How Can I Become a Phlebotomist?

Becoming a phlebotomist requires understanding the techniques and procedures used in drawing blood. College training programs can teach you these skills in less than a year. After your training is complete, you can find work as a phlebotomist in hospitals, laboratories, and blood banks. Schools offering Clinical Laboratory Science degrees can also be found in these popular choices.

Career Overview

Phlebotomists are clinical technicians who take blood samples from patients for the purpose of testing or transfusion. Phlebotomists are employed at health care locations like the following:

  • Clinics
  • Hospitals
  • Laboratories
  • Blood banks
  • Physician offices

To become a phlebotomist, you need to take training courses in phlebotomy. Most phlebotomists choose to earn national certification after completing training.

Important Facts About This Occupation

Median Salary (2018)$34,480
Job Outlook (2016-2026)25% growth
Key SkillsCompassion, detail oriented, dexterity
Similar OccupationMedical assistant

Source: U.S. Bureau of Labor Statistics

Education and Training

Many community colleges and vocational schools around the country offer certificate programs or associate degree programs in phlebotomy. Certificate programs usually last one or two semesters and teach students the techniques and procedures used for drawing blood and handling specimens; associate degree programs are similar but require two years of study and add general education classes to the core curriculum. In the foundational courses, students learn about the human circulatory system, safety and quality assurance procedures in laboratory environments, medical ethics, and infection control. Most college training programs include an externship where students gain hands-on experience supervised by professional phlebotomists in a local clinic or lab.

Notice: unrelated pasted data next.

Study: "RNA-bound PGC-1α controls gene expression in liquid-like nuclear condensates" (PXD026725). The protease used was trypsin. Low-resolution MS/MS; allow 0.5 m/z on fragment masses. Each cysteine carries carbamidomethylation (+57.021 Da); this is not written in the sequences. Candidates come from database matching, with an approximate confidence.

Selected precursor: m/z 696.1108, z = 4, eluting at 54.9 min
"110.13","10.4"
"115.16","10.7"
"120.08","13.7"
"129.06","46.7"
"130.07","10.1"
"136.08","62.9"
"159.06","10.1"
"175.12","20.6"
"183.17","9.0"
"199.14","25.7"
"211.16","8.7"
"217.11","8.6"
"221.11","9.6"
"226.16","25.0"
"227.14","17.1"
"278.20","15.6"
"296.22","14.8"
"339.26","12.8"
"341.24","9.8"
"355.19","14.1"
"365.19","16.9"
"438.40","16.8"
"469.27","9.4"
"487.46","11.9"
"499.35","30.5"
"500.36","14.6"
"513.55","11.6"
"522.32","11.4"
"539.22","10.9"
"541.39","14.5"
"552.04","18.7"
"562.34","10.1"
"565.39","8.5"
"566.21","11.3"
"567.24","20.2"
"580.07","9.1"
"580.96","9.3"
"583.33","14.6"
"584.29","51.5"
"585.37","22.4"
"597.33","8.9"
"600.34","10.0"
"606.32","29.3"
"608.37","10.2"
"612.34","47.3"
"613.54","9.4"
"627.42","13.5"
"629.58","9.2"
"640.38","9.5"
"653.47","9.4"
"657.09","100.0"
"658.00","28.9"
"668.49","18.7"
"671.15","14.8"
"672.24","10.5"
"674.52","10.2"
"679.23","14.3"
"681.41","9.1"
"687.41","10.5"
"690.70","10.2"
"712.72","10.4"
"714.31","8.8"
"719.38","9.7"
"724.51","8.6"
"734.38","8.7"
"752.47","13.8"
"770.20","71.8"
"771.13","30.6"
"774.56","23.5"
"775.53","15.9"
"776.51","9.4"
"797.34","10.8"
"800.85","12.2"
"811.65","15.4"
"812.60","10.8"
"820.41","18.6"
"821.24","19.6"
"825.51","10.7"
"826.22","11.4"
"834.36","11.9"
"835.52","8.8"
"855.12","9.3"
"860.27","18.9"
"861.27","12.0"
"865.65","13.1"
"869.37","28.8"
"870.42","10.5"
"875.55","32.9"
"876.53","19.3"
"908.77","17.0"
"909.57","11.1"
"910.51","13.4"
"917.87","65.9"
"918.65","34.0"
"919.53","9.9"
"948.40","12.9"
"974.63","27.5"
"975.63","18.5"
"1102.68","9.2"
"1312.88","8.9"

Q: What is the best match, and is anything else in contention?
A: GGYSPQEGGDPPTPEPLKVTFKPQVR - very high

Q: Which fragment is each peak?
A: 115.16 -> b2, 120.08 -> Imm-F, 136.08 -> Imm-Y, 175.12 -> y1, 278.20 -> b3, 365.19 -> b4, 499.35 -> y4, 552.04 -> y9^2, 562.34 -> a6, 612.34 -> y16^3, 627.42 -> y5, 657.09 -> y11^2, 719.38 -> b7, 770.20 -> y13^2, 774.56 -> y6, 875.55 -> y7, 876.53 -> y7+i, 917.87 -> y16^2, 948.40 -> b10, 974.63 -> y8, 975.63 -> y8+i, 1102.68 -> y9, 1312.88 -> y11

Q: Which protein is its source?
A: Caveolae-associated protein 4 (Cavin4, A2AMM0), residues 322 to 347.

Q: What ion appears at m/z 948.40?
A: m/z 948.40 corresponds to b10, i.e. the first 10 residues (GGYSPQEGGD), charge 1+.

Depending on location and employer, you may also have the option of getting on-the-job training. Some companies will hire phlebotomist applicants with no training or experience and teach them on-site. Phlebotomists who are trained this way learn many of the same things taught in college classes, and this work experience can substitute for formal education when seeking certification or future employment.

Certification

Though certification isn't legally required in most states, many employers want phlebotomists to be certified. After completing training, you can apply to an organization such as the American Society of Clinical Pathologists or the American Certification Agency for Healthcare Professionals. After your application is processed, you will be given a multiple-choice exam on the subjects you've studied. Upon passing the exam, you can begin looking for work as a certified phlebotomist.

To continue researching, browse degree options below for course curriculum, prerequisites and financial aid information. Or, learn more about the subject by reading the related articles below:

  • 1. Degree Options:
The schools in the listing below are not free and may include sponsored content but are popular choices among our users. Tuition and costs will vary across programs and locations. Be sure to always request tuition information before starting a program.

Popular Schools